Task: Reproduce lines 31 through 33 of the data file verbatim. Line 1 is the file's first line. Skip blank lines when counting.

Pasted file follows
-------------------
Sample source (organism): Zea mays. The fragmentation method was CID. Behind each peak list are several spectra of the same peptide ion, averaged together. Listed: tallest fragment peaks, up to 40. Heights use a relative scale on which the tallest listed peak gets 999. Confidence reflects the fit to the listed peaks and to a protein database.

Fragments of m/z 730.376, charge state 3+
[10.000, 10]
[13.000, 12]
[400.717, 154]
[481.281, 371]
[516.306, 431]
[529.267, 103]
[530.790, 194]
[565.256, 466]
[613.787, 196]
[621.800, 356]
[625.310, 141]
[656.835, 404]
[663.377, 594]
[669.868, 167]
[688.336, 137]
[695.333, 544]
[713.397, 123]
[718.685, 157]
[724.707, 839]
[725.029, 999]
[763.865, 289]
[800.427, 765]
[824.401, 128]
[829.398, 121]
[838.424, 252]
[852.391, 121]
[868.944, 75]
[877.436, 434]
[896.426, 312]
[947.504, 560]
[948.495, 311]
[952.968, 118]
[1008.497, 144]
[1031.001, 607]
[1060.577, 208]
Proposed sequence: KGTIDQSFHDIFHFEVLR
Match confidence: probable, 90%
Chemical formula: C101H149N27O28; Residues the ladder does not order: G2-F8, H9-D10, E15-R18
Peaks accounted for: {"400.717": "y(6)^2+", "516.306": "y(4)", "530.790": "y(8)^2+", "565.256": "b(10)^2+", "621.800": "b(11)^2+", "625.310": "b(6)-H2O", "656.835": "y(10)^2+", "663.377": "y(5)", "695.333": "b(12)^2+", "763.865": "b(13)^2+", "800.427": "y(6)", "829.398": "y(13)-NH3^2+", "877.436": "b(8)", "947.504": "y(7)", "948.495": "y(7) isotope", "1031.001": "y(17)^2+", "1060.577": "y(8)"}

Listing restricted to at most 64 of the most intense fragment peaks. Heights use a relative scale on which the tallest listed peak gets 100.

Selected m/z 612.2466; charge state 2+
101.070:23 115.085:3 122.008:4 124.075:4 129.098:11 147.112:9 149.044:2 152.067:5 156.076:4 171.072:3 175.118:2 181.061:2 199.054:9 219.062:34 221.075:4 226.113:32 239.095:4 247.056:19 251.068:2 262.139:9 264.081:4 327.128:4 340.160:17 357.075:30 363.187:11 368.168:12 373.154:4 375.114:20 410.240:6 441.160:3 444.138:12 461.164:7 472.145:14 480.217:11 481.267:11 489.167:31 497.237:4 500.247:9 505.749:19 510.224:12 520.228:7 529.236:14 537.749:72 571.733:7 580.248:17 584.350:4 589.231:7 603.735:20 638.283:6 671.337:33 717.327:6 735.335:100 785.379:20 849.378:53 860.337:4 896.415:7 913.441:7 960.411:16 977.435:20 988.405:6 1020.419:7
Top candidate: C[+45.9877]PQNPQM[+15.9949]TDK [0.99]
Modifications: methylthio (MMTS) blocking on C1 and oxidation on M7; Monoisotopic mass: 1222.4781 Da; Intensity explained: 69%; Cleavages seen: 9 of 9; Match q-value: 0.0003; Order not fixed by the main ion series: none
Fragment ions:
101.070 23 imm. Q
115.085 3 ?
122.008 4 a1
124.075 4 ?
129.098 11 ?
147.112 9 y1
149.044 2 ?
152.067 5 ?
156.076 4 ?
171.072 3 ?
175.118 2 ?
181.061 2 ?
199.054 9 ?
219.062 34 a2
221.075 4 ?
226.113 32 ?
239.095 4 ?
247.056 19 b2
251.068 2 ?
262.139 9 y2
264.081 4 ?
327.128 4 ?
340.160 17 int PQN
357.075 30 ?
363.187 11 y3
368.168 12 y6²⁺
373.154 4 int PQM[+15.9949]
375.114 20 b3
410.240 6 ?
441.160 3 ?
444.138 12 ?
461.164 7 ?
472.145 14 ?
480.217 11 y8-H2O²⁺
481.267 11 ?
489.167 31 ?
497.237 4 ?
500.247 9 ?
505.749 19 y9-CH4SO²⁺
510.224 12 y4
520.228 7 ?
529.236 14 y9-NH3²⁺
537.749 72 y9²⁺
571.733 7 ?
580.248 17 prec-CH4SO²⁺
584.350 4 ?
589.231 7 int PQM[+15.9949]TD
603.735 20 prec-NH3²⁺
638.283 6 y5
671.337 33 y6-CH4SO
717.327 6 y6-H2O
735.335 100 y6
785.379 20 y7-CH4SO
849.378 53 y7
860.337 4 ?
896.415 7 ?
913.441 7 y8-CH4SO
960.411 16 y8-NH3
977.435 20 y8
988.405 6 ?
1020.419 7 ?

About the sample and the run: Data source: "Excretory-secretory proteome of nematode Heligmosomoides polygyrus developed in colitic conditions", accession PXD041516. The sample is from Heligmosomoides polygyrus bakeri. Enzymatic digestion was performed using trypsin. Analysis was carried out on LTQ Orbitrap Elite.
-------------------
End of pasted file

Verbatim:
[896.426, 312]
[947.504, 560]
[948.495, 311]